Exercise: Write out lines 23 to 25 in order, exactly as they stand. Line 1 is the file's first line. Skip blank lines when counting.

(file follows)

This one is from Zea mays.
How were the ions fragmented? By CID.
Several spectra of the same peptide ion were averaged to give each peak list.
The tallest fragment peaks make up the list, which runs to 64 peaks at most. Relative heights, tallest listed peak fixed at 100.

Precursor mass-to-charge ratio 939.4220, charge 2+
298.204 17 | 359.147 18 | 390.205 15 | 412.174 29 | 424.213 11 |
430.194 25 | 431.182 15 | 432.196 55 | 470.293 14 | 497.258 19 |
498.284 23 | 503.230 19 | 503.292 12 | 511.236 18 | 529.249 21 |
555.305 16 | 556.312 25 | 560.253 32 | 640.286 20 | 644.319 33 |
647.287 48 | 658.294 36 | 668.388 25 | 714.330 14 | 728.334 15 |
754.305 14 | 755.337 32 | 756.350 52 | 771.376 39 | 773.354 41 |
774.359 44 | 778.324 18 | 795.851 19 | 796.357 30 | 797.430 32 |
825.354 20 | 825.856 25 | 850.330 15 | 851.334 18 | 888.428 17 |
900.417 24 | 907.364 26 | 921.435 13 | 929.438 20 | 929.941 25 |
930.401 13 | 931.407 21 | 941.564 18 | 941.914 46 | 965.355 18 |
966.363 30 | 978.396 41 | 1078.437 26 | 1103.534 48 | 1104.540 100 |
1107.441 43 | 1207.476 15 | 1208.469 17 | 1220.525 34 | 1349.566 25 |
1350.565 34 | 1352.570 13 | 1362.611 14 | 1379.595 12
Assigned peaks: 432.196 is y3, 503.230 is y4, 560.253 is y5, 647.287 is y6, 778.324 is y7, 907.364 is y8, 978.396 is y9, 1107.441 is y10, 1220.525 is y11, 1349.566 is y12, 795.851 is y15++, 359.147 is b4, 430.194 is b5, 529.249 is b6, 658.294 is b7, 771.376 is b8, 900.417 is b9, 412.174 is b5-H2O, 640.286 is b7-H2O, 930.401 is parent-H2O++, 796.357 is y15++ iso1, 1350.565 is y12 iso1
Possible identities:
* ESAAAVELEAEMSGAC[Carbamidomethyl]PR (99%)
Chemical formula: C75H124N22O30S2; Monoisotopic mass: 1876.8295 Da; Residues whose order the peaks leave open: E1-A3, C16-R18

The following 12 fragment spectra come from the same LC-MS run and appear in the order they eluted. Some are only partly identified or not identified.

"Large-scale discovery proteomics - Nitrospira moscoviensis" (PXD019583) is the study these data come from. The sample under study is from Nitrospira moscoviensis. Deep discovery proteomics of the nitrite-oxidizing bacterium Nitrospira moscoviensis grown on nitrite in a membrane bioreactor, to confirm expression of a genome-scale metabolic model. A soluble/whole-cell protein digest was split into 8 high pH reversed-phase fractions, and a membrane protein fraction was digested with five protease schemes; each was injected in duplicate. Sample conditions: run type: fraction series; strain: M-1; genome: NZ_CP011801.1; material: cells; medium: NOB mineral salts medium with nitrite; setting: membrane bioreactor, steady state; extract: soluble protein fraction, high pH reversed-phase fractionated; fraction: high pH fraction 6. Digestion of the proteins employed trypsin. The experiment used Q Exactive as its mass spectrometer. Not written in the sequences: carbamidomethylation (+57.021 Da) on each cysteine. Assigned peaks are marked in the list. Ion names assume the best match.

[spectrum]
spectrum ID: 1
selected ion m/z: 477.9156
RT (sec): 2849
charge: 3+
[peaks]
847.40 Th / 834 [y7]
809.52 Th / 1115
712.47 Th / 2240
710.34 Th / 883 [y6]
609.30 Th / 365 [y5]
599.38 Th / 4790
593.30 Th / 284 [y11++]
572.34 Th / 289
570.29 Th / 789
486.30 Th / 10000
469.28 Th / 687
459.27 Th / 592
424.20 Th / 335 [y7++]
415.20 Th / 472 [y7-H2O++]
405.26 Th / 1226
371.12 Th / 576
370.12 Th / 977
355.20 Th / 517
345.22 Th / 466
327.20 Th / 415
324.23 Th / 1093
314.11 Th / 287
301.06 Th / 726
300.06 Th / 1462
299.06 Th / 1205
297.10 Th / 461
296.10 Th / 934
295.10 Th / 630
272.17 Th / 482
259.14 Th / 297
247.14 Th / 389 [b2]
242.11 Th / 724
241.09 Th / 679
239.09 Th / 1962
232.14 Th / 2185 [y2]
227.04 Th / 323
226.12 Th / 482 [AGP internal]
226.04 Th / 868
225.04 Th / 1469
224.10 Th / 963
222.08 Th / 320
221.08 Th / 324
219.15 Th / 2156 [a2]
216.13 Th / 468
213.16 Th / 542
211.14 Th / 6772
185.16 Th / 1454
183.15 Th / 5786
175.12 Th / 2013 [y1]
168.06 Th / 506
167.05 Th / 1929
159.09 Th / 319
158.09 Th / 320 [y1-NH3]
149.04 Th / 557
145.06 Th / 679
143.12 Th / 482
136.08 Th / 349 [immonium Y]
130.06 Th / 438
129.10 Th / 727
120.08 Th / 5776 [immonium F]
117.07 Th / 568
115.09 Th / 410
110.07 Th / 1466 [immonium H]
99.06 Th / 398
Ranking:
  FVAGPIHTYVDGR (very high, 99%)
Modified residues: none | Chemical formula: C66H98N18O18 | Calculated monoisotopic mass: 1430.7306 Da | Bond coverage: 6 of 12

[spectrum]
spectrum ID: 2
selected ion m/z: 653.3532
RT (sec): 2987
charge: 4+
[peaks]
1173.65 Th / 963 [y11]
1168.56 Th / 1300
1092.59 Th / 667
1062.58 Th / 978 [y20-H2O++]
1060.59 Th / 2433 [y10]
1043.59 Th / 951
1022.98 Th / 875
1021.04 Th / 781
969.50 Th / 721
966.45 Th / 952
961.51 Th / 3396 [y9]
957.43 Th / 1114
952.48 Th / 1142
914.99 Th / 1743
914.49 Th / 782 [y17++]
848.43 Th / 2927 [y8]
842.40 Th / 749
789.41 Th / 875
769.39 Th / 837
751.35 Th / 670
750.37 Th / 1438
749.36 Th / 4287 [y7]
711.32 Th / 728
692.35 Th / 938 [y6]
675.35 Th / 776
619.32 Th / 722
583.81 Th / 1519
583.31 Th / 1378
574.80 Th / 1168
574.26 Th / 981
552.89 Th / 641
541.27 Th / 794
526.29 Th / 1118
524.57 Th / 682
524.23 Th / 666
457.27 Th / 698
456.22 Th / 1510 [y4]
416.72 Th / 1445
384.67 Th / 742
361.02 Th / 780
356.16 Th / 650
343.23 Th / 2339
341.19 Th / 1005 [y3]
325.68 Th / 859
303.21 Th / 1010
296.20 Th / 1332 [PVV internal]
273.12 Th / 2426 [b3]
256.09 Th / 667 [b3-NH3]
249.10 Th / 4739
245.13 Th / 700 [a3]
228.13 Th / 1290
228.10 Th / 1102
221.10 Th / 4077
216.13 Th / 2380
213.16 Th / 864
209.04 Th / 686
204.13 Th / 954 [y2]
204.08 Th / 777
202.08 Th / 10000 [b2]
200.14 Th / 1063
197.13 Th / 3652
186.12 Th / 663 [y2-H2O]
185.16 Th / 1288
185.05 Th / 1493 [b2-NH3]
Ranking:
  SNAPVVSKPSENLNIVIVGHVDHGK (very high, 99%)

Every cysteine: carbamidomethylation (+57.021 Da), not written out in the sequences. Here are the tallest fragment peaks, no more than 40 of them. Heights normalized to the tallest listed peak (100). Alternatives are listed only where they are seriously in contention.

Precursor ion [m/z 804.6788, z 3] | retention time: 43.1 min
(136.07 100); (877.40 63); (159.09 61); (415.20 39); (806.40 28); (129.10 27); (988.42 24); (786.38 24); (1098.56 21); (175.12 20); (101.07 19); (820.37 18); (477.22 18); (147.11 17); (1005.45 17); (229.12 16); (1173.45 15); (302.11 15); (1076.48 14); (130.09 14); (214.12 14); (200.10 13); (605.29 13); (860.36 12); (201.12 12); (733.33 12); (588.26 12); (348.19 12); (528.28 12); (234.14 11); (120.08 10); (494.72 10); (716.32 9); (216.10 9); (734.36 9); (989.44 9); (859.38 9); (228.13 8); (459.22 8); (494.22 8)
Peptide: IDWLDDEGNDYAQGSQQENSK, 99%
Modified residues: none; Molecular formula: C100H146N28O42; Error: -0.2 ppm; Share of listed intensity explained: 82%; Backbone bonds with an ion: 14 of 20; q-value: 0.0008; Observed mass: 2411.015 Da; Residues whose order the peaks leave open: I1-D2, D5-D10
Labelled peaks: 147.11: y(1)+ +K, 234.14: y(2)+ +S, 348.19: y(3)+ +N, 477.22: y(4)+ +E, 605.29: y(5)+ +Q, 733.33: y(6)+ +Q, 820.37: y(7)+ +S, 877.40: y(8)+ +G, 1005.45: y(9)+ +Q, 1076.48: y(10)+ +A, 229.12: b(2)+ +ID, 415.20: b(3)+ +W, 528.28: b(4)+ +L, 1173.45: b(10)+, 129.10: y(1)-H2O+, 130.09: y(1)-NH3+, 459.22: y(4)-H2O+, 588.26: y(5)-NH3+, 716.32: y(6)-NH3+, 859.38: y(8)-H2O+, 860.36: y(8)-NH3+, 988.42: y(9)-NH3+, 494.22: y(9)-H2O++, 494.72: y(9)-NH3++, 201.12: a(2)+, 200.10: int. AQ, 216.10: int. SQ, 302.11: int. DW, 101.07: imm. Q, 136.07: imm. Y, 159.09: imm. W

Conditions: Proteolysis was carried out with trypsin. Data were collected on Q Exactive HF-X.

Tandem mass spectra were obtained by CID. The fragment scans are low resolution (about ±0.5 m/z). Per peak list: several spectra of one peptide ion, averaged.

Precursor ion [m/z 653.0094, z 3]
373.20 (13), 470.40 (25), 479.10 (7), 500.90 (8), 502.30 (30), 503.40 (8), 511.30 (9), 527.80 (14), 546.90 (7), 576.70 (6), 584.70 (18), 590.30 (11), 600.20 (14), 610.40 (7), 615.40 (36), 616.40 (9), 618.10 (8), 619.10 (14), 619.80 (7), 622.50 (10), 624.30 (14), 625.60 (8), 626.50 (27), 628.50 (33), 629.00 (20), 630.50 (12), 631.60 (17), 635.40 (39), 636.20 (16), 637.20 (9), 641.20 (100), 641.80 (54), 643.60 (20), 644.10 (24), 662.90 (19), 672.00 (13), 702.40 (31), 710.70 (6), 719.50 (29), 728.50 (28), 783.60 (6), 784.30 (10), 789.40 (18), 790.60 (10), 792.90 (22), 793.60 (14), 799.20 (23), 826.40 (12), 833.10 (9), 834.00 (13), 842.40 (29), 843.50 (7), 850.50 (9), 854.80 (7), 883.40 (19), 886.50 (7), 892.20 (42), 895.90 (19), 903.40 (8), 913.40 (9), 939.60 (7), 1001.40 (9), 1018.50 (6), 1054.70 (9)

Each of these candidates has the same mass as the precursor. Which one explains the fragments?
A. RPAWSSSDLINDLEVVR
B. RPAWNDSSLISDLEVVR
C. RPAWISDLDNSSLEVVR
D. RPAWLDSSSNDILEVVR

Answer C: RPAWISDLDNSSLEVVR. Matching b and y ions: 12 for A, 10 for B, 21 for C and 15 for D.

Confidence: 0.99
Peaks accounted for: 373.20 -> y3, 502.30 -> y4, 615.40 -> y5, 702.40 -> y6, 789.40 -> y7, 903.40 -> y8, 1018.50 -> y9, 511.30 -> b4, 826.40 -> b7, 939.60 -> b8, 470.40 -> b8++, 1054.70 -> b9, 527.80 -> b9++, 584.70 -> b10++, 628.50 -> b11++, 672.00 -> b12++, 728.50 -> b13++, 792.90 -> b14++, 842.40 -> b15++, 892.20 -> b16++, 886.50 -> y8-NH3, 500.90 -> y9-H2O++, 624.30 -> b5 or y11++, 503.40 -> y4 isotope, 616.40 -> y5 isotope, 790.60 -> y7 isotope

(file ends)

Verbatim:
The following 12 fragment spectra come from the same LC-MS run and appear in the order they eluted. Some are only partly identified or not identified.

"Large-scale discovery proteomics - Nitrospira moscoviensis" (PXD019583) is the study these data come from. The sample under study is from Nitrospira moscoviensis. Deep discovery proteomics of the nitrite-oxidizing bacterium Nitrospira moscoviensis grown on nitrite in a membrane bioreactor, to confirm expression of a genome-scale metabolic model. A soluble/whole-cell protein digest was split into 8 high pH reversed-phase fractions, and a membrane protein fraction was digested with five protease schemes; each was injected in duplicate. Sample conditions: run type: fraction series; strain: M-1; genome: NZ_CP011801.1; material: cells; medium: NOB mineral salts medium with nitrite; setting: membrane bioreactor, steady state; extract: soluble protein fraction, high pH reversed-phase fractionated; fraction: high pH fraction 6. Digestion of the proteins employed trypsin. The experiment used Q Exactive as its mass spectrometer. Not written in the sequences: carbamidomethylation (+57.021 Da) on each cysteine. Assigned peaks are marked in the list. Ion names assume the best match.

[spectrum]